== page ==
Finally, Bernie addresses the ABA’s proposal that Congress should clarify the definition of “rule” in § 551(4) of the APA. According to that provision:
“rule” means the whole or a part of an agency statement of general or particular applicability and future effect designed to implement, interpret, or prescribe law or policy or describing the organization, procedure, or practice requirements of an agency and includes the approval or prescription for the future of rates, wages, corporate or financial structures or reorganizations thereof, prices, facilities, appliances, services or allowances therefor or of valuations, costs, or accounting, or practices bearing on any of the foregoing. …
The ABA proposes to delete the words “or particular” and “and future effect” from the first clause of the definition. This proposal is based on an article of mine, which interested readers can consult for full discussion of the points that follow.
Bernie takes issue with the “or particular” part of the proposal. He correctly notes that the APA’s framers deliberately inserted that language in order to ensure that prescription of rates for a single entity, and similar actions, would be treated as rulemaking. Even so, the insertion was a blunder. It was unnecessary, because the latter half of the definition would itself be sufficient to ensure that such actions would be treated as rules. Moreover, the idea of broadly defining statements of “particular applicability” as rules is completely counterintuitive. Under a literal reading of the definition, an NLRB bargaining order, an ICE deportation order, or an FTC cease-and-desist order directed at a single company is rulemaking, because it is a statement of (general or) particular applicability that implements law or policy (and also has exclusively future effect). Surely Bernie doesn’t believe those implications can be correct. That’s because he, like everyone else, justifiably ignores what the plain language of § 551(4) says. As Professor Antonin Scalia once wrote, the only responsible judicial attitude toward that language is “benign disregard.” The “or particular” language has been recognized as a drafting error since the earliest days of the APA, and Congress should at long last abandon it.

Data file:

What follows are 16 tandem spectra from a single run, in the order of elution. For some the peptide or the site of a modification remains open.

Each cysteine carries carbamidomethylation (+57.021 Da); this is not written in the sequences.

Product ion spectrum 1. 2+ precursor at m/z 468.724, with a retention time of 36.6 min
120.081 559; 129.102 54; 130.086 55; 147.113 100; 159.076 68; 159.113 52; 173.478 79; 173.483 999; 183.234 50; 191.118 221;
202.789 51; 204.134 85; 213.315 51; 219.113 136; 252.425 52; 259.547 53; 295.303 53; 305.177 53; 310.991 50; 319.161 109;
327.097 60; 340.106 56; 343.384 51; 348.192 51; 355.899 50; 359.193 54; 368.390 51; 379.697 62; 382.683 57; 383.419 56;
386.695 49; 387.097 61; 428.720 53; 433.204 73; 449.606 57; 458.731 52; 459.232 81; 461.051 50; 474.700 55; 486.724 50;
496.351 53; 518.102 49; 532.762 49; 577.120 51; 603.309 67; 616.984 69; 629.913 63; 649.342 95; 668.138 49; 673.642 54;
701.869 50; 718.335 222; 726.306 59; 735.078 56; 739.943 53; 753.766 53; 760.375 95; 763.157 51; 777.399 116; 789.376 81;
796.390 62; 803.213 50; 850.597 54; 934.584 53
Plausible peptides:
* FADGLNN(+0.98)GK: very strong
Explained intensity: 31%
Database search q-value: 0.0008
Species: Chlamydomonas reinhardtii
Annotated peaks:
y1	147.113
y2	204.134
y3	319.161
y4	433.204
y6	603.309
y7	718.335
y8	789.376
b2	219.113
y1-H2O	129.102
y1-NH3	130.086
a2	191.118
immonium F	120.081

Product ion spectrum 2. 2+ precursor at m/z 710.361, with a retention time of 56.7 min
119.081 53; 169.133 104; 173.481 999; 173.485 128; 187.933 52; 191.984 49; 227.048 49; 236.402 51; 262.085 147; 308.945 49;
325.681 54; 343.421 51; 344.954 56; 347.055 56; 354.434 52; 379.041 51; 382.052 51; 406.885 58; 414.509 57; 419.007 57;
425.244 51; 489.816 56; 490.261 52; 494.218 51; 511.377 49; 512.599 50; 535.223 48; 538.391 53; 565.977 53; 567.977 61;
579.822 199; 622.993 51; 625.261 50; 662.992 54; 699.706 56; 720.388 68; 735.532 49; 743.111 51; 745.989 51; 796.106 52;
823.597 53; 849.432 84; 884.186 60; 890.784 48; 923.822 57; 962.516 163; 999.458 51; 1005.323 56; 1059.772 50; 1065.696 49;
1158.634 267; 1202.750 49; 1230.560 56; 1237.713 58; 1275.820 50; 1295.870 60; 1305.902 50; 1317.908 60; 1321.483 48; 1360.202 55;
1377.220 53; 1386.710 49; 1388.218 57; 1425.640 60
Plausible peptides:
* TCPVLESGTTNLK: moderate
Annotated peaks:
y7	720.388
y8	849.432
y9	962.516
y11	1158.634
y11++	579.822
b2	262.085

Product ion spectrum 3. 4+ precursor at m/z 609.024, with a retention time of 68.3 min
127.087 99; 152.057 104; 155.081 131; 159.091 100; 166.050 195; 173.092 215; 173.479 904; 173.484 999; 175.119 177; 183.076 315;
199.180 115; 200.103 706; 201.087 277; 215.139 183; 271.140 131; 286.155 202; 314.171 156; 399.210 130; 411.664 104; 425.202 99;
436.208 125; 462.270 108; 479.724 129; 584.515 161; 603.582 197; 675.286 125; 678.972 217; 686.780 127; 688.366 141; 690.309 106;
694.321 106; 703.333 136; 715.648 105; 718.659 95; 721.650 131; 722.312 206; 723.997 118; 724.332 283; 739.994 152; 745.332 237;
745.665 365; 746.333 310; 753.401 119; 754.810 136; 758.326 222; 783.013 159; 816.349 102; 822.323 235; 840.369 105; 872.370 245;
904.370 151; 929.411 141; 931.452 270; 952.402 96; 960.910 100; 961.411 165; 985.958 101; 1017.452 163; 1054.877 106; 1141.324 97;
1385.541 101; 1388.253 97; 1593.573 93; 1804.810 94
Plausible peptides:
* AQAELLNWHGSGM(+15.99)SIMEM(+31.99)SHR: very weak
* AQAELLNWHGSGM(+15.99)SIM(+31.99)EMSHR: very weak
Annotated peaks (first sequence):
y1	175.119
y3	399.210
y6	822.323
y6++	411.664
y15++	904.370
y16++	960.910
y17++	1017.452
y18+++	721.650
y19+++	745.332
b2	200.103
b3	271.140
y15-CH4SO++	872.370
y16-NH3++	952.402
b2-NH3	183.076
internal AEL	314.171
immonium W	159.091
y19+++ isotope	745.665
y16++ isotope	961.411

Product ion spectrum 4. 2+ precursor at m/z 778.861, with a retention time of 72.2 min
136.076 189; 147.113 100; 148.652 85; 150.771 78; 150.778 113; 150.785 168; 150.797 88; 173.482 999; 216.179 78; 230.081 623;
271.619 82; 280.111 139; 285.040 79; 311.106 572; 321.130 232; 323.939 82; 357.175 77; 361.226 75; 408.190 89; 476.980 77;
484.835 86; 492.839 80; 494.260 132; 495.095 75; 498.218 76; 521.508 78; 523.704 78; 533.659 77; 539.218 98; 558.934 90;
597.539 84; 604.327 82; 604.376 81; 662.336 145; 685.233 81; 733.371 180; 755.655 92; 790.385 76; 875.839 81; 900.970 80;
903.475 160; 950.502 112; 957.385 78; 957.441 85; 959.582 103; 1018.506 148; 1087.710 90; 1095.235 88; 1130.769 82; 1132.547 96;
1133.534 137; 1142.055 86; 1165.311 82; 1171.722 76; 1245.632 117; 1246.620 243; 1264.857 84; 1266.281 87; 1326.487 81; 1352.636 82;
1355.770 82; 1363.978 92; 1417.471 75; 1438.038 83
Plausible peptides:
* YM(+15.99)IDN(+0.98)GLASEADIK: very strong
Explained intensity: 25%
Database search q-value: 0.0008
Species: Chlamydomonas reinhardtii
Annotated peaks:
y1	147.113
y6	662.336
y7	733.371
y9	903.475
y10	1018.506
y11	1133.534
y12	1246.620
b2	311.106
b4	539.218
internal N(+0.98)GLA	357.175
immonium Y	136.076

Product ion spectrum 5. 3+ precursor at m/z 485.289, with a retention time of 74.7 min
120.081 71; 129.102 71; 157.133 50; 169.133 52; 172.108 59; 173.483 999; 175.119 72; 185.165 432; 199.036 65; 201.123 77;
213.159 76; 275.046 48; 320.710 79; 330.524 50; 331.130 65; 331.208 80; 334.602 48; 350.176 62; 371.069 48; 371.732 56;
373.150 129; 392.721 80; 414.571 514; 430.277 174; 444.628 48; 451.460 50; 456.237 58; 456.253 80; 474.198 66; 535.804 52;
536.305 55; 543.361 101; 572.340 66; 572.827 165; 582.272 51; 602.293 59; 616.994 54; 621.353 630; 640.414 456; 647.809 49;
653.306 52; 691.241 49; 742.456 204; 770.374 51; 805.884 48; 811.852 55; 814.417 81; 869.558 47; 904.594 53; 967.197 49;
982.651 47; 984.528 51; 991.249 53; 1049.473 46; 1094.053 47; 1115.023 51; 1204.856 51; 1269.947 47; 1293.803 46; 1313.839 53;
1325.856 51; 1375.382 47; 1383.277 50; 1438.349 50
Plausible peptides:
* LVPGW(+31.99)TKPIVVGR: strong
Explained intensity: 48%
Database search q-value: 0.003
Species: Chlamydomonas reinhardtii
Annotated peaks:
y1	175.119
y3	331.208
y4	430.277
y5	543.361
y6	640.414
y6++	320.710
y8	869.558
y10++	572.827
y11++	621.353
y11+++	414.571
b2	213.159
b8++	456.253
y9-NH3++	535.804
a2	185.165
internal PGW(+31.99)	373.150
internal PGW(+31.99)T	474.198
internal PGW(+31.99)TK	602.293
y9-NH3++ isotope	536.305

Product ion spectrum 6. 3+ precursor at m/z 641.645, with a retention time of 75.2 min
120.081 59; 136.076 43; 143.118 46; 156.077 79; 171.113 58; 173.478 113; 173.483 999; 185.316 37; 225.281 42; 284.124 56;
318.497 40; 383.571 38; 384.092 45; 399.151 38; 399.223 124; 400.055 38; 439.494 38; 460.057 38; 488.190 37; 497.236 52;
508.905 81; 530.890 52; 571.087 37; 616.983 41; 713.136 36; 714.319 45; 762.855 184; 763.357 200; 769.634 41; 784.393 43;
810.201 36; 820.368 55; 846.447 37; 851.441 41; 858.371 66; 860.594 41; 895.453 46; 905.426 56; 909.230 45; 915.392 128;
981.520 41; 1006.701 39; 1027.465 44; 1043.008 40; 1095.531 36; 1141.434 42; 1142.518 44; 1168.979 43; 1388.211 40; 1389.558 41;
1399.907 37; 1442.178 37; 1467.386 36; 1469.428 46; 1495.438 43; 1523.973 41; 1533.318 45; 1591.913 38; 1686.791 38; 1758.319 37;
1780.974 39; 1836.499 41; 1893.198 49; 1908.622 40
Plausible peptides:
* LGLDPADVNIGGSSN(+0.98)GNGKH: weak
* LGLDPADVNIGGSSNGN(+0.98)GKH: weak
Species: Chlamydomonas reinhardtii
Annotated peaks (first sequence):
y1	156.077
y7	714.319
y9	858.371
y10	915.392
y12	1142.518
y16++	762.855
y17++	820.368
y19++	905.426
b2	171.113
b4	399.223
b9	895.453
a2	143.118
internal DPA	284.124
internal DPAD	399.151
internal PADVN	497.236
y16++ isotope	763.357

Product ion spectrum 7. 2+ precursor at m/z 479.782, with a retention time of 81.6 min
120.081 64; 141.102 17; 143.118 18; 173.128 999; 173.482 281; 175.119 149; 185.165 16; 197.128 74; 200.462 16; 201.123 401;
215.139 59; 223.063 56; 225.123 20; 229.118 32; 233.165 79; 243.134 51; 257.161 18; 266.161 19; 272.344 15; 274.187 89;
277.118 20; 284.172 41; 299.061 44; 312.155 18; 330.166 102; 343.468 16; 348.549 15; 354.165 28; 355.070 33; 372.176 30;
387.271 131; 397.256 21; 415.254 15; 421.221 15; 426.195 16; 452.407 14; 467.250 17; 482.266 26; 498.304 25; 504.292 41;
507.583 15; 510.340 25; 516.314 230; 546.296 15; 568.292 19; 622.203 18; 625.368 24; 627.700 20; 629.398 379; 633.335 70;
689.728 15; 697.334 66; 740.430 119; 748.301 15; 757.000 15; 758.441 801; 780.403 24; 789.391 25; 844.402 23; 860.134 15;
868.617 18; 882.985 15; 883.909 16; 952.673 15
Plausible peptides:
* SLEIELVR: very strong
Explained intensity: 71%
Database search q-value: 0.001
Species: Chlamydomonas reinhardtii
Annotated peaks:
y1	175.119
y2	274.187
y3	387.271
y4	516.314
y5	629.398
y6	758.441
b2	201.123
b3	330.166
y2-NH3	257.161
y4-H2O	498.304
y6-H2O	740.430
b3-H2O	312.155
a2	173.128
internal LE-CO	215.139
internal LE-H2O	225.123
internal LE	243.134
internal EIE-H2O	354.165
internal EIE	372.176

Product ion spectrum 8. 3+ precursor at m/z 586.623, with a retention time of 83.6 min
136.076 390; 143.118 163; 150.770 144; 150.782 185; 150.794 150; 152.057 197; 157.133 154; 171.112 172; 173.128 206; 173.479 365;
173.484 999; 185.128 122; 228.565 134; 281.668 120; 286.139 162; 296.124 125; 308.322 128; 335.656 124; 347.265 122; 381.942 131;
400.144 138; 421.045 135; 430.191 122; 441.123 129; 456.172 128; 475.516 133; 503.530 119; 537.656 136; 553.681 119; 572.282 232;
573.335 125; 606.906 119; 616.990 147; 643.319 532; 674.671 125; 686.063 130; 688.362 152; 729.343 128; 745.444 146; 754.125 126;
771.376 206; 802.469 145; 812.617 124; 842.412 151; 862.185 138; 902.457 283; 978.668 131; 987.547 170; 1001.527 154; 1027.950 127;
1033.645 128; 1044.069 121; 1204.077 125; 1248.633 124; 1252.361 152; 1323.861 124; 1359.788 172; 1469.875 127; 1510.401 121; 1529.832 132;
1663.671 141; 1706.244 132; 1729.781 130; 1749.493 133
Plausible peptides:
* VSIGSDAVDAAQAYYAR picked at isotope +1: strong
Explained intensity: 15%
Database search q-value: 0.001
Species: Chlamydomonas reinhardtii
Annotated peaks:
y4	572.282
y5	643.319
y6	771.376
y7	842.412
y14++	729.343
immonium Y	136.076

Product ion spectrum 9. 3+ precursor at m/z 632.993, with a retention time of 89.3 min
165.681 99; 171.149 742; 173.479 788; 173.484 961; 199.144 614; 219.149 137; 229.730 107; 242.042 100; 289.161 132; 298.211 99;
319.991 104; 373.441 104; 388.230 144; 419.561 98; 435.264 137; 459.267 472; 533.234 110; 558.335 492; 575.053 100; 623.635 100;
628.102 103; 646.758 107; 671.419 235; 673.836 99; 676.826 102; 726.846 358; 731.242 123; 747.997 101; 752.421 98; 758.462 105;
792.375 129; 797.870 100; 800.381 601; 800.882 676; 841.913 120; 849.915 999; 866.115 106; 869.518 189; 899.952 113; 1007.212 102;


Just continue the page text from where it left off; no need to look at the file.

With regard to the “future effect” language of the definition, Bernie notes that, under Bowen v. Georgetown University Hospital, retrospective rulemaking requires specific authorization from Congress, but Congress has conferred such authority in a number of instances, and the APA’s definition should reflect that reality. I agree with that reasoning as far as it goes, but the problems with the definition actually run much deeper. The exclusion of retroactive rules from the definition means (or would mean, if courts took the definition seriously) that such rules may be issued without notice and comment. No one thinks that this would be a good idea. The “and future effect” language should, therefore, be eliminated.
Bernie also proposes that when an agency adopts a retroactive rule, it should have to specifically identify the rule as such and should have to explain why it is necessary. These measures are outside the scope of the ABA’s proposals. Perhaps he could make a case for them. First, however, I would like to see Congress repair the defects in the definitional provision, which has been recognized as problematic for virtually the entire seventy years of the APA’s existence.
Ronald M. Levin is the William R. Orthwein Distinguished Professor of Law at Washington University Law School.
This post is part of the Symposium on the ABA AdLaw Section’s 2016 Report to the President-Elect. An introduction to the symposium is here, and all of the posts are collected here. The views in this post, which expand upon the recommendations set forth in the Report, are the author’s own and do not necessarily reflect the views of the ABA AdLaw Section. The full Report is available here.